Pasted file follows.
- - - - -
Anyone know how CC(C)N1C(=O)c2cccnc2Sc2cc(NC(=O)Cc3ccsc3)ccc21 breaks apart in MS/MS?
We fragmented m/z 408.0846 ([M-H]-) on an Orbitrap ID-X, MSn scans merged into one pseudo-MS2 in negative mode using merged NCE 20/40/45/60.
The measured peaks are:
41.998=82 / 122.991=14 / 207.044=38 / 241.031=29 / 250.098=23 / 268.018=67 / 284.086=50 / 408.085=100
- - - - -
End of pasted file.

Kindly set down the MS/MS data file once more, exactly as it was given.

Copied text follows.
Anyone know how CC(C)N1C(=O)c2cccnc2Sc2cc(NC(=O)Cc3ccsc3)ccc21 breaks apart in MS/MS?
We fragmented m/z 408.0846 ([M-H]-) on an Orbitrap ID-X, MSn scans merged into one pseudo-MS2 in negative mode using merged NCE 20/40/45/60.
The measured peaks are:
41.998=82 / 122.991=14 / 207.044=38 / 241.031=29 / 250.098=23 / 268.018=67 / 284.086=50 / 408.085=100